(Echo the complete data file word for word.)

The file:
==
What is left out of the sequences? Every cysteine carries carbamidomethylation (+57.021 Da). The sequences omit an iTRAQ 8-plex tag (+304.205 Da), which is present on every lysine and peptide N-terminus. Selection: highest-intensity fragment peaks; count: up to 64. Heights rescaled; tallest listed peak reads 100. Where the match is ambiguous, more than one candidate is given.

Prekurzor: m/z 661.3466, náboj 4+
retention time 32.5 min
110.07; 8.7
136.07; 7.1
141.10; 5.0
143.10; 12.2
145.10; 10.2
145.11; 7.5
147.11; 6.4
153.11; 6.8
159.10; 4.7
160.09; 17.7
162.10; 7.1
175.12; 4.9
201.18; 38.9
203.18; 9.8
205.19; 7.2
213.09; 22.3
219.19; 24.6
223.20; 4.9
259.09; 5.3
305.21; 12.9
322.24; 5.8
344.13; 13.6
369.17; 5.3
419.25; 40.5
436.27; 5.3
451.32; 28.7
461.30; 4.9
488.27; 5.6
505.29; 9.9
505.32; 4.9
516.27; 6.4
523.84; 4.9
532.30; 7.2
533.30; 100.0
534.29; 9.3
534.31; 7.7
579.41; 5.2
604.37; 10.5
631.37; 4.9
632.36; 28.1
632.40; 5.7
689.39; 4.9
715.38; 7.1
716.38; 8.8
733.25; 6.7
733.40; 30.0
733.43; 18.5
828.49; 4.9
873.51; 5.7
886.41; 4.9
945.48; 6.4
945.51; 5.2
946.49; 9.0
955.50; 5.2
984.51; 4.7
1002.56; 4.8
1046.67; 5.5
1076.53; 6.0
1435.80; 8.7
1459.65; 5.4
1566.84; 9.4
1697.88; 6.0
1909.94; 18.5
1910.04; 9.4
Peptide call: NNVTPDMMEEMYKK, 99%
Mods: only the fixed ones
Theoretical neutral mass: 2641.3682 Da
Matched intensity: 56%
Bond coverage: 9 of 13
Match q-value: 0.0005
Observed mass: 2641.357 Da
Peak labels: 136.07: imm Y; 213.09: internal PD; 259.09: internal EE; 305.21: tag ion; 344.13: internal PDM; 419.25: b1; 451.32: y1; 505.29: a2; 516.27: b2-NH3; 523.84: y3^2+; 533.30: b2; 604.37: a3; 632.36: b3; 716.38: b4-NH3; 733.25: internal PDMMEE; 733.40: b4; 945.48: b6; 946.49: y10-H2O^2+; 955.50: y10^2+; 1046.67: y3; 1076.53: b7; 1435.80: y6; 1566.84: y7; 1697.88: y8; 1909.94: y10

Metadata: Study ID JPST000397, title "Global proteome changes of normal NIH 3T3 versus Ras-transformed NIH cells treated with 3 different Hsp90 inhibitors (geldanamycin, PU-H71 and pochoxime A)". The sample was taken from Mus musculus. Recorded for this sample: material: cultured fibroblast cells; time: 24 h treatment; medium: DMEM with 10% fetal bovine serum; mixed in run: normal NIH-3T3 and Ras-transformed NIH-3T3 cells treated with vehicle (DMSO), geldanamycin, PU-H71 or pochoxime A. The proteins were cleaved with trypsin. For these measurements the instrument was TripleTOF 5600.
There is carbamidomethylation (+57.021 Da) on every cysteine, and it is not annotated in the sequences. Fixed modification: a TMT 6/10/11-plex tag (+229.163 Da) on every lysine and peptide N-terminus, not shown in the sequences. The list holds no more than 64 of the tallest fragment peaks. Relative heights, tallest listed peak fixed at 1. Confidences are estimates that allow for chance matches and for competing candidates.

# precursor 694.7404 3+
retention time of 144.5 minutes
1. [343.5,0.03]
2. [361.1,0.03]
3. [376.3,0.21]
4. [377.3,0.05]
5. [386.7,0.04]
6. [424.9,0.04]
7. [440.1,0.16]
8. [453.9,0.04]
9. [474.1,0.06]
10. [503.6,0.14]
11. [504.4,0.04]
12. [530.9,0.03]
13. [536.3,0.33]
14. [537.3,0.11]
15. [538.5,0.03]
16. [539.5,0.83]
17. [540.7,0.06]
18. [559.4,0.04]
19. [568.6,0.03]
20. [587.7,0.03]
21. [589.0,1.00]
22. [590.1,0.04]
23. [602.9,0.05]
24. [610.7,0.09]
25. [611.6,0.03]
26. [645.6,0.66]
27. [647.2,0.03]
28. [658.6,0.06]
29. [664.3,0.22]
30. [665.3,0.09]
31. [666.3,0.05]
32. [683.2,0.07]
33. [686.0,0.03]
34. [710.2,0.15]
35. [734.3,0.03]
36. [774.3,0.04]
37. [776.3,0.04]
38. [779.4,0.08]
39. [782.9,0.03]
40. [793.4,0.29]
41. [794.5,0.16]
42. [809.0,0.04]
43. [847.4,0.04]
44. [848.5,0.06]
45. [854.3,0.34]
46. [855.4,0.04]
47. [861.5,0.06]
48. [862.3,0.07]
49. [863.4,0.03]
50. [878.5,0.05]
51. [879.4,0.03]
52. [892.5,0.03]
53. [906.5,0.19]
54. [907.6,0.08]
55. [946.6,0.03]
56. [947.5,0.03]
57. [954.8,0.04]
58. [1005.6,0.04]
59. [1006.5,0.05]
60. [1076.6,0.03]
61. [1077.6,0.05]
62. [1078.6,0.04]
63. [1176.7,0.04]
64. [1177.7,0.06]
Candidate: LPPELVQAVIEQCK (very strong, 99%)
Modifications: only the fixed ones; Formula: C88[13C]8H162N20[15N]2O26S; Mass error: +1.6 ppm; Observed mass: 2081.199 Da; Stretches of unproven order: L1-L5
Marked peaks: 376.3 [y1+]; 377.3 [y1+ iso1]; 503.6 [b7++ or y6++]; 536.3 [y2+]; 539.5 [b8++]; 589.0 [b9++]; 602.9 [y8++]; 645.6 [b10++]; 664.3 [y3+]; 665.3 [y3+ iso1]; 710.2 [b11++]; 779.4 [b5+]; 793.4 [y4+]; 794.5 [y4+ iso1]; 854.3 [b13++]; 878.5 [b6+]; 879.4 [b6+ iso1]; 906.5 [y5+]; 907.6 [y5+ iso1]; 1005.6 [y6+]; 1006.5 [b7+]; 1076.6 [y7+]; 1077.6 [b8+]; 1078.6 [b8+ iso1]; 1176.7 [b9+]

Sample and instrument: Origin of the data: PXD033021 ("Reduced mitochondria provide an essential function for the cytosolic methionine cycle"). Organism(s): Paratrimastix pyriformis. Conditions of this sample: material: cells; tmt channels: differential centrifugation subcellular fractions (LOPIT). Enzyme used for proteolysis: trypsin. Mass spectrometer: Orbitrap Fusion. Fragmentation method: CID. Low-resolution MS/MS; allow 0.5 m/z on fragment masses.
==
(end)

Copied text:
What is left out of the sequences? Every cysteine carries carbamidomethylation (+57.021 Da). The sequences omit an iTRAQ 8-plex tag (+304.205 Da), which is present on every lysine and peptide N-terminus. Selection: highest-intensity fragment peaks; count: up to 64. Heights rescaled; tallest listed peak reads 100. Where the match is ambiguous, more than one candidate is given.

Prekurzor: m/z 661.3466, náboj 4+
retention time 32.5 min
110.07; 8.7
136.07; 7.1
141.10; 5.0
143.10; 12.2
145.10; 10.2
145.11; 7.5
147.11; 6.4
153.11; 6.8
159.10; 4.7
160.09; 17.7
162.10; 7.1
175.12; 4.9
201.18; 38.9
203.18; 9.8
205.19; 7.2
213.09; 22.3
219.19; 24.6
223.20; 4.9
259.09; 5.3
305.21; 12.9
322.24; 5.8
344.13; 13.6
369.17; 5.3
419.25; 40.5
436.27; 5.3
451.32; 28.7
461.30; 4.9
488.27; 5.6
505.29; 9.9
505.32; 4.9
516.27; 6.4
523.84; 4.9
532.30; 7.2
533.30; 100.0
534.29; 9.3
534.31; 7.7
579.41; 5.2
604.37; 10.5
631.37; 4.9
632.36; 28.1
632.40; 5.7
689.39; 4.9
715.38; 7.1
716.38; 8.8
733.25; 6.7
733.40; 30.0
733.43; 18.5
828.49; 4.9
873.51; 5.7
886.41; 4.9
945.48; 6.4
945.51; 5.2
946.49; 9.0
955.50; 5.2
984.51; 4.7
1002.56; 4.8
1046.67; 5.5
1076.53; 6.0
1435.80; 8.7
1459.65; 5.4
1566.84; 9.4
1697.88; 6.0
1909.94; 18.5
1910.04; 9.4
Peptide call: NNVTPDMMEEMYKK, 99%
Mods: only the fixed ones
Theoretical neutral mass: 2641.3682 Da
Matched intensity: 56%
Bond coverage: 9 of 13
Match q-value: 0.0005
Observed mass: 2641.357 Da
Peak labels: 136.07: imm Y; 213.09: internal PD; 259.09: internal EE; 305.21: tag ion; 344.13: internal PDM; 419.25: b1; 451.32: y1; 505.29: a2; 516.27: b2-NH3; 523.84: y3^2+; 533.30: b2; 604.37: a3; 632.36: b3; 716.38: b4-NH3; 733.25: internal PDMMEE; 733.40: b4; 945.48: b6; 946.49: y10-H2O^2+; 955.50: y10^2+; 1046.67: y3; 1076.53: b7; 1435.80: y6; 1566.84: y7; 1697.88: y8; 1909.94: y10

Metadata: Study ID JPST000397, title "Global proteome changes of normal NIH 3T3 versus Ras-transformed NIH cells treated with 3 different Hsp90 inhibitors (geldanamycin, PU-H71 and pochoxime A)". The sample was taken from Mus musculus. Recorded for this sample: material: cultured fibroblast cells; time: 24 h treatment; medium: DMEM with 10% fetal bovine serum; mixed in run: normal NIH-3T3 and Ras-transformed NIH-3T3 cells treated with vehicle (DMSO), geldanamycin, PU-H71 or pochoxime A. The proteins were cleaved with trypsin. For these measurements the instrument was TripleTOF 5600.
There is carbamidomethylation (+57.021 Da) on every cysteine, and it is not annotated in the sequences. Fixed modification: a TMT 6/10/11-plex tag (+229.163 Da) on every lysine and peptide N-terminus, not shown in the sequences. The list holds no more than 64 of the tallest fragment peaks. Relative heights, tallest listed peak fixed at 1. Confidences are estimates that allow for chance matches and for competing candidates.

# precursor 694.7404 3+
retention time of 144.5 minutes
1. [343.5,0.03]
2. [361.1,0.03]
3. [376.3,0.21]
4. [377.3,0.05]
5. [386.7,0.04]
6. [424.9,0.04]
7. [440.1,0.16]
8. [453.9,0.04]
9. [474.1,0.06]
10. [503.6,0.14]
11. [504.4,0.04]
12. [530.9,0.03]
13. [536.3,0.33]
14. [537.3,0.11]
15. [538.5,0.03]
16. [539.5,0.83]
17. [540.7,0.06]
18. [559.4,0.04]
19. [568.6,0.03]
20. [587.7,0.03]
21. [589.0,1.00]
22. [590.1,0.04]
23. [602.9,0.05]
24. [610.7,0.09]
25. [611.6,0.03]
26. [645.6,0.66]
27. [647.2,0.03]
28. [658.6,0.06]
29. [664.3,0.22]
30. [665.3,0.09]
31. [666.3,0.05]
32. [683.2,0.07]
33. [686.0,0.03]
34. [710.2,0.15]
35. [734.3,0.03]
36. [774.3,0.04]
37. [776.3,0.04]
38. [779.4,0.08]
39. [782.9,0.03]
40. [793.4,0.29]
41. [794.5,0.16]
42. [809.0,0.04]
43. [847.4,0.04]
44. [848.5,0.06]
45. [854.3,0.34]
46. [855.4,0.04]
47. [861.5,0.06]
48. [862.3,0.07]
49. [863.4,0.03]
50. [878.5,0.05]
51. [879.4,0.03]
52. [892.5,0.03]
53. [906.5,0.19]
54. [907.6,0.08]
55. [946.6,0.03]
56. [947.5,0.03]
57. [954.8,0.04]
58. [1005.6,0.04]
59. [1006.5,0.05]
60. [1076.6,0.03]
61. [1077.6,0.05]
62. [1078.6,0.04]
63. [1176.7,0.04]
64. [1177.7,0.06]
Candidate: LPPELVQAVIEQCK (very strong, 99%)
Modifications: only the fixed ones; Formula: C88[13C]8H162N20[15N]2O26S; Mass error: +1.6 ppm; Observed mass: 2081.199 Da; Stretches of unproven order: L1-L5
Marked peaks: 376.3 [y1+]; 377.3 [y1+ iso1]; 503.6 [b7++ or y6++]; 536.3 [y2+]; 539.5 [b8++]; 589.0 [b9++]; 602.9 [y8++]; 645.6 [b10++]; 664.3 [y3+]; 665.3 [y3+ iso1]; 710.2 [b11++]; 779.4 [b5+]; 793.4 [y4+]; 794.5 [y4+ iso1]; 854.3 [b13++]; 878.5 [b6+]; 879.4 [b6+ iso1]; 906.5 [y5+]; 907.6 [y5+ iso1]; 1005.6 [y6+]; 1006.5 [b7+]; 1076.6 [y7+]; 1077.6 [b8+]; 1078.6 [b8+ iso1]; 1176.7 [b9+]

Sample and instrument: Origin of the data: PXD033021 ("Reduced mitochondria provide an essential function for the cytosolic methionine cycle"). Organism(s): Paratrimastix pyriformis. Conditions of this sample: material: cells; tmt channels: differential centrifugation subcellular fractions (LOPIT). Enzyme used for proteolysis: trypsin. Mass spectrometer: Orbitrap Fusion. Fragmentation method: CID. Low-resolution MS/MS; allow 0.5 m/z on fragment masses.